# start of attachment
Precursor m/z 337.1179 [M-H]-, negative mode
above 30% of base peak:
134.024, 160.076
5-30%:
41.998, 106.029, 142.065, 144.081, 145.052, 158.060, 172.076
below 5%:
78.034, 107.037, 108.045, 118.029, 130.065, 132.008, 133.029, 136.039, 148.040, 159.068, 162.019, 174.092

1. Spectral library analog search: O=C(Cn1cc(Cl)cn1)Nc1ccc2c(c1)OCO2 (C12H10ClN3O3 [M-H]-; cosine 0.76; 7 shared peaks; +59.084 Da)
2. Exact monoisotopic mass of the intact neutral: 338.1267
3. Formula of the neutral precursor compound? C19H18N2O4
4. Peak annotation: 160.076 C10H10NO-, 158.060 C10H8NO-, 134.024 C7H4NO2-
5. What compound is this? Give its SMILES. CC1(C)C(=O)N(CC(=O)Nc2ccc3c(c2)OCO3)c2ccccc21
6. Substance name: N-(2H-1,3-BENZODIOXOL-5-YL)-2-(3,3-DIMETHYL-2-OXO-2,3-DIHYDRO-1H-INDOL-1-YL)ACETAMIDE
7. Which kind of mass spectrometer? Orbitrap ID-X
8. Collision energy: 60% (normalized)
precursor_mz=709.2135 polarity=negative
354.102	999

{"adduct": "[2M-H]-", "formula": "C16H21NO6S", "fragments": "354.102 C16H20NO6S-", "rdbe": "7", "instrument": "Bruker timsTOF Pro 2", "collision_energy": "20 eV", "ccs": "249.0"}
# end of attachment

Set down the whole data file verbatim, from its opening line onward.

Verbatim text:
Precursor m/z 337.1179 [M-H]-, negative mode
above 30% of base peak:
134.024, 160.076
5-30%:
41.998, 106.029, 142.065, 144.081, 145.052, 158.060, 172.076
below 5%:
78.034, 107.037, 108.045, 118.029, 130.065, 132.008, 133.029, 136.039, 148.040, 159.068, 162.019, 174.092

1. Spectral library analog search: O=C(Cn1cc(Cl)cn1)Nc1ccc2c(c1)OCO2 (C12H10ClN3O3 [M-H]-; cosine 0.76; 7 shared peaks; +59.084 Da)
2. Exact monoisotopic mass of the intact neutral: 338.1267
3. Formula of the neutral precursor compound? C19H18N2O4
4. Peak annotation: 160.076 C10H10NO-, 158.060 C10H8NO-, 134.024 C7H4NO2-
5. What compound is this? Give its SMILES. CC1(C)C(=O)N(CC(=O)Nc2ccc3c(c2)OCO3)c2ccccc21
6. Substance name: N-(2H-1,3-BENZODIOXOL-5-YL)-2-(3,3-DIMETHYL-2-OXO-2,3-DIHYDRO-1H-INDOL-1-YL)ACETAMIDE
7. Which kind of mass spectrometer? Orbitrap ID-X
8. Collision energy: 60% (normalized)
precursor_mz=709.2135 polarity=negative
354.102	999

{"adduct": "[2M-H]-", "formula": "C16H21NO6S", "fragments": "354.102 C16H20NO6S-", "rdbe": "7", "instrument": "Bruker timsTOF Pro 2", "collision_energy": "20 eV", "ccs": "249.0"}